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30 Seymour Road
24 January, 1919

My dearest Dada:

Your letter received today is the first
one that has not been censored for the last six months.
I am wondering whether there is going to be an end of

You rendered me an account of what I owed
you: but since your letter was written I sent you
another check for fifteen or twenty dollars. Have
you received that? Please consider my sister's
account and mine as one, and on that basis do
I owe you any more money; and if so how
much, please?

Grandad's picture came yesterday, and I
am so pleased with it. He is grinning at me
most merrily from my mantlepiece. The
pictures you sent also came yesterday with
all the magazines you ordered for me. I
do feel so happy! The pictures of you are lovely,
and very lovely! but Dada dear, why did
you not curl your hair and wear a corset?
You would have been beautiful if you had!
But as you were, you were very good looking, [page break]
for I would not dare to apply the insipid adject-
ive "pretty" to you. Mr. Workman looks very
jolly & interesting. As I wrote you, I should be
glad to get a more detailed description of him,
for I am very much interested in him.

We are getting ready for Chinese New Year now.
Mr. Kung, my brother-in-law, is coming to Shanghai on
business & will be here during New Year season.
Mother and I have been doing a great deal of shopping,
and I have had a busy time settling the year's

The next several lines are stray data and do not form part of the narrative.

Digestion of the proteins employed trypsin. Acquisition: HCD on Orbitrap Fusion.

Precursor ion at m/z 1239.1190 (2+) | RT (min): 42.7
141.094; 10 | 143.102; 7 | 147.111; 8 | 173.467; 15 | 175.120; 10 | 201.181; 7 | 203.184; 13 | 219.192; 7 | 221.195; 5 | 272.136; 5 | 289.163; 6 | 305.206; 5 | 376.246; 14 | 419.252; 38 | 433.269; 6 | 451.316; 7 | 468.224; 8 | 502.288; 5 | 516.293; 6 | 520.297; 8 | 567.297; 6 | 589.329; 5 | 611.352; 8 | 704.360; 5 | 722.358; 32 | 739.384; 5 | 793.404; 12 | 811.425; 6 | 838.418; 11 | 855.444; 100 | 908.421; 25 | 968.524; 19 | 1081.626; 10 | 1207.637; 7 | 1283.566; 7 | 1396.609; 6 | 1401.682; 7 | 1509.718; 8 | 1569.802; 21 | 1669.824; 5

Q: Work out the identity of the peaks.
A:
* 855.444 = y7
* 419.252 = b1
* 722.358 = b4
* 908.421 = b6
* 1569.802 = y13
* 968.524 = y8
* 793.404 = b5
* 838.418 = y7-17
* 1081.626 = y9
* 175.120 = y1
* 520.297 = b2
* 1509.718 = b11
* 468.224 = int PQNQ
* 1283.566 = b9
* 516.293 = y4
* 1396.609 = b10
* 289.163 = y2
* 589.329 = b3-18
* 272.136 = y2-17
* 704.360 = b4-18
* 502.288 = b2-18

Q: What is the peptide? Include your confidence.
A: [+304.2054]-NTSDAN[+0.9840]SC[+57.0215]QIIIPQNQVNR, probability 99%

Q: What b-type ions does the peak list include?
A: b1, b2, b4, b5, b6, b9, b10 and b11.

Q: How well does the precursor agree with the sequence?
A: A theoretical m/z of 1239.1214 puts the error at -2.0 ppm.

accounts. It is the custom to settle all out-
standing accounts before the new year begins. I
have bought a beautiful German piano, ["Dusiloff"]
as a few months ago, our piano was given to
one of my little cousins as I felt I was not doing
enough practice to get any real good out of it.
Now I feel the lack of music very much,
and since a German family I know is
moving out of town & wants to sell their
piano, I think it is a good chance to
buy it. The tone is beautiful, mellow, sweet
yet full of resonance. I know I shall enjoy
it. I am going to put it in my room, as I am
tired of the "boudoir" effect and I want to turn [page break]
the room into a studio instead. I am so glad I
am getting the piano for it is a beautiful

The silver we ordered from America has
come. You ought see all the beautiful things:
knives, forks, spoons etc. for every sort of
food imaginable. We have not clustered
them yet: but will do so next week. I have
also bought some silver plates, jars, cutglass
etc. in Shanghai.

I am busy, but happy as I can be be-
cause everything is getting on well. All our
business affairs are in good shape, and this
year there has been no losses. And we are
all in good health. I have done a little
private investing, and it has turned out

After the Chinese New Year comes, I
shall be in lighter mourning, and shall go out
again. And perhaps if Mother is willing, there
will be some changes in my life. But I am not
making any plans because I think it is best
to let things take their own course. My [page break]
Mother is getting much more cheerful than she has
been since Dad died.

Lately I have been reading Burns' "Morality
of Nations." Have you read it? It is well written,
cleverly phrased and has a deal of truth in
its Eternal Conception. I've found tho that
just keeping up with the magazines you
ordered keeps me busy.

My sister in Shansi sent us some beau-
tiful old brass of the Ming dynasty. Huge
incense urns etc.

I hope that the new Chinese year will
bring you luck & happiness. I think I
have or shall have attained them soon,
for I believe I am finding the key to
happiness. What do you think it is?